Great post on Dollars and Data about regrets. A must read. I know I have a few but I really don’t dwell on them and in the macro picture, those decisions both good and bad make me who I am today. I think the key is to live, learn and improve to become a better person over time. Thoughts??

I look forward to hearing more about Henry Mah’s new book about income investing explained.

I was only happy to provide the foreword to this book of his:

Your TFSA Compounder – Work Your TFSA Harder So You Can Retire Sooner

Incredible stuff on Mr. Tako Escapes about his dividend income – something I aspire to! 

Jon Chevreau cited a few work-from-home stocks and ETFs that might be a consideration for your portfolio for income and growth.

Partnerships and Deals!

Thanks to my passion for personal finance and investing, some great companies reach out to me and provide reader offers. I’m happy to share those below from my Deals page:

I’ll be back next week with a reader question of the week, likely sharing my own monthly dividend income update since May 2020, and I’ll find some new articles from the personal finance blogosphere to help you on your own path to financial wealth. 

May 2020 Dividend Income Update

Have a great weekend!

Mark

My name is Mark Seed and I'm the founder, editor and owner of My Own Advisor. As my own DIY financial advisor, we're inching closer to our ultimate goal - owning a 7-figure investment portfolio for semi-retirement. We're almost there! Subscribe and join the journey. Learn how I'm getting there and how you can get there too!

35 Responses to "Weekend Reading – Regrets, toxic DSC funds, money rules to live by, and more #moneystuff"

    1. Start slow Jordan and take your time – no need to mess up the shoulder again!

      Stay well and thanks for the continued support of my site as well.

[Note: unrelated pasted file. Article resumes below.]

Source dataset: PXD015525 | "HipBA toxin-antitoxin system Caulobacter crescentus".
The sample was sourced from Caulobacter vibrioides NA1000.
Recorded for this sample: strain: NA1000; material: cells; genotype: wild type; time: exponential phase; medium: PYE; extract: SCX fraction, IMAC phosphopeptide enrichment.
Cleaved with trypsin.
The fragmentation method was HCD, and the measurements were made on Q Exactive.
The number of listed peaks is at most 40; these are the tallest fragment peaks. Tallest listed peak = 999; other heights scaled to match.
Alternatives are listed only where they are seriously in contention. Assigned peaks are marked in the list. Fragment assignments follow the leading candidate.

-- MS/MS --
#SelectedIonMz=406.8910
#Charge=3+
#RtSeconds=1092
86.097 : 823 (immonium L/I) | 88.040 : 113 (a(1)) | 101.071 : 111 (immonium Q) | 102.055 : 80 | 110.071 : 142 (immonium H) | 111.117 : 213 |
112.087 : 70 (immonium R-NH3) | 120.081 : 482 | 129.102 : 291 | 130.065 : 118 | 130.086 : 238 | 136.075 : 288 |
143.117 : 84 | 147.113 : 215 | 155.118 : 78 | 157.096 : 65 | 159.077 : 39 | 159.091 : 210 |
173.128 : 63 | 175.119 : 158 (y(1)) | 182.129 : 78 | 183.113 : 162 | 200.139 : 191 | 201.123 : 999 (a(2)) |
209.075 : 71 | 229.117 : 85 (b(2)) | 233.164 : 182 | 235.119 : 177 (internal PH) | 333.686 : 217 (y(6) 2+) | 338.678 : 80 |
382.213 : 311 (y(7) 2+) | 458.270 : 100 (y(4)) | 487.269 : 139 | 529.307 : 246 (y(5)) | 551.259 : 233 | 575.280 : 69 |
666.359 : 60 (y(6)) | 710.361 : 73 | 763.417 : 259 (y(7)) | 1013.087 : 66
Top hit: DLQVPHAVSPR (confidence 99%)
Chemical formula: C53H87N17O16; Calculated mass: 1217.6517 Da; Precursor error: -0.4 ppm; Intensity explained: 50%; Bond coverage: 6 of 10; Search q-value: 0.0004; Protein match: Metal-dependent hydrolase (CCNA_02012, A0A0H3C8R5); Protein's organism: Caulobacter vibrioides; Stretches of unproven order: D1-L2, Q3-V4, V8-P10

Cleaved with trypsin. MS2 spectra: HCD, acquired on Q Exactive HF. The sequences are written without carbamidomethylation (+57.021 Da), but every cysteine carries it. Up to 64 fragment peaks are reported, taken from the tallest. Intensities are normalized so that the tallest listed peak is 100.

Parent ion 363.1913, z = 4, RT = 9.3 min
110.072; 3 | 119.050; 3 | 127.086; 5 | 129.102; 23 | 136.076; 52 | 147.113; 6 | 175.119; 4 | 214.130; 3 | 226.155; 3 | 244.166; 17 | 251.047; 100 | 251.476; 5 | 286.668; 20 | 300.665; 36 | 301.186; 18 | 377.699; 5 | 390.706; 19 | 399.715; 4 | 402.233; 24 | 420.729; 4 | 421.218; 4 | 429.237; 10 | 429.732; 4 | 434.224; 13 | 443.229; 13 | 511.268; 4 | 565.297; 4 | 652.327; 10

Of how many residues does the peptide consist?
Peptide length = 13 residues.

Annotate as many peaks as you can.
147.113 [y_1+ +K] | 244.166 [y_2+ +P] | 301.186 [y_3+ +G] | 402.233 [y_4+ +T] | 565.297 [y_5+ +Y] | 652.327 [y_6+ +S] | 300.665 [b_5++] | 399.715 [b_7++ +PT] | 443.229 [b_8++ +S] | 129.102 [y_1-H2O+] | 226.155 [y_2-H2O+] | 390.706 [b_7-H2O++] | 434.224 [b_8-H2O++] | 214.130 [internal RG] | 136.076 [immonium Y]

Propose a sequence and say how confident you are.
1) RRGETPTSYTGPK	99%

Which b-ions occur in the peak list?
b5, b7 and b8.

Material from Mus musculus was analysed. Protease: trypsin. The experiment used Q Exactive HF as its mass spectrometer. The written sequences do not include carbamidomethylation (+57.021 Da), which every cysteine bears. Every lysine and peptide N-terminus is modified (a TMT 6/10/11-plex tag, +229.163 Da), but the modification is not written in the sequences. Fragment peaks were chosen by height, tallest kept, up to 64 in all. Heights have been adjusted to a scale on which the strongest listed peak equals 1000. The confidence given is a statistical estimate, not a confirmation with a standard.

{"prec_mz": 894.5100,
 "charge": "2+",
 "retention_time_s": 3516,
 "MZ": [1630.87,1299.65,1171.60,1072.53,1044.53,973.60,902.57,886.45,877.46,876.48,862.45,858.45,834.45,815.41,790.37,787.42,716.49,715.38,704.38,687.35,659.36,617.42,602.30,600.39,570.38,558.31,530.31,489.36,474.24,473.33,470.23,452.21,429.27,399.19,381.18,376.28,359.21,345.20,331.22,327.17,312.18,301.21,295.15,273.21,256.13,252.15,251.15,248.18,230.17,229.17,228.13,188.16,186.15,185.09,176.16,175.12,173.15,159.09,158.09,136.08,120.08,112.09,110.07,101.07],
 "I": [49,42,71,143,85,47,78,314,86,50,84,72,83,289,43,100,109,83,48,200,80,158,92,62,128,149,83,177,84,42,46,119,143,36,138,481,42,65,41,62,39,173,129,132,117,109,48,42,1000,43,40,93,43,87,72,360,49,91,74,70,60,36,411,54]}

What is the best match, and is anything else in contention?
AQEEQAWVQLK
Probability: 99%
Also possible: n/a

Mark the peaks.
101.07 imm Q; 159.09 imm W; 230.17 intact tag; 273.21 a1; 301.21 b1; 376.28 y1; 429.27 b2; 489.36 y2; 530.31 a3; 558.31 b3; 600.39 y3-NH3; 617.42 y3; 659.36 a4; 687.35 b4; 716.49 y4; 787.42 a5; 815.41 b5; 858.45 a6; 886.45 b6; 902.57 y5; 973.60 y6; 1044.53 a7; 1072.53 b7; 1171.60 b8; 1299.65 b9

Mark

      Reply
  1. Thanks for the mention Mark! Really giving it my all in trying to grow my Financial Literacy channel on YouTube using my CPA experience. It really feels good to be able to help others with their financial journey, something you and I have in common 🙂

    Have a great weekend, my friend!

    – DG Capital

    Reply
    1. Beers do help…elbow grease…but only to a point where the ball gets a bit blurry for me anything after 2 beers!

      All the best and update coming later today over a glass of wine on the terrace perhaps.
      Mark

      Reply
    1. Yes, that was quite the post wasn’t it? Geez. Nick’s site is very well written and I enjoy following him. Hard to find time to read so many good blogs.

      Stay well and I hope you’re getting some vacation this summer you hard-worker!!!
      Mark

      Reply
  2. I am sure that I am not the only person who is troubled by the change in the RIF rule change that was introduced on March 18, 2020. I (and my wife) withdrew the full amounts from our RIF’s before March 18 and now, we are not permitted to recontribute the 25% (the amount of the reduction). But a person who withdrew after March 18 can withdraw 25% less. This can result in a considerable tax benefit. I have written to the Ministry of Finance and they replied that those persons who withdrew while the markets were at record highs would not be in need of relief. This may have been true in March but not so much now as markets are recovering. And, persons who are invested in fixed income would not have suffered losses or much less. This gives persons who withdrew after March 18 a considerable tax advantage.This treats people who withdrew after March 18 a considerable tax advantage and, I feel, is unfair.

    Are there any of your readers in the same situation as we are and feel we are being treated unfairly?

    Reply
    1. Barry: I wonder if the 25% reduction of the 2020 withdrawal applies to 2020 or 2019. For example, I withdrew funds in Jan 2020 based on my closing RRIF value as of Dec 31, 2019. I don’t calculate my required 2020 withdrawal till Dec 2020.

      Reply
      1. Cannew: The withdrawals in 2020 are based on the value of the RIF at Dec. 31, 2019 and are taxable in 2020. If you withdrew the full minimum before March 18, 2020, then you will pay income tax on the full amount withdrawn. You cannot recontribute the 25%. For example, let’s say you withdrew $40 000 in January, 2020 and your minimum rate at your age is 8%. If you withdrew after March 18, then your minimum rate would be 25% less or 6%. Your minimum amount withdrawn would then be 25% less or $30 000 and you would pay tax on $30 000. This would result in a considerable tax savings.

        Reply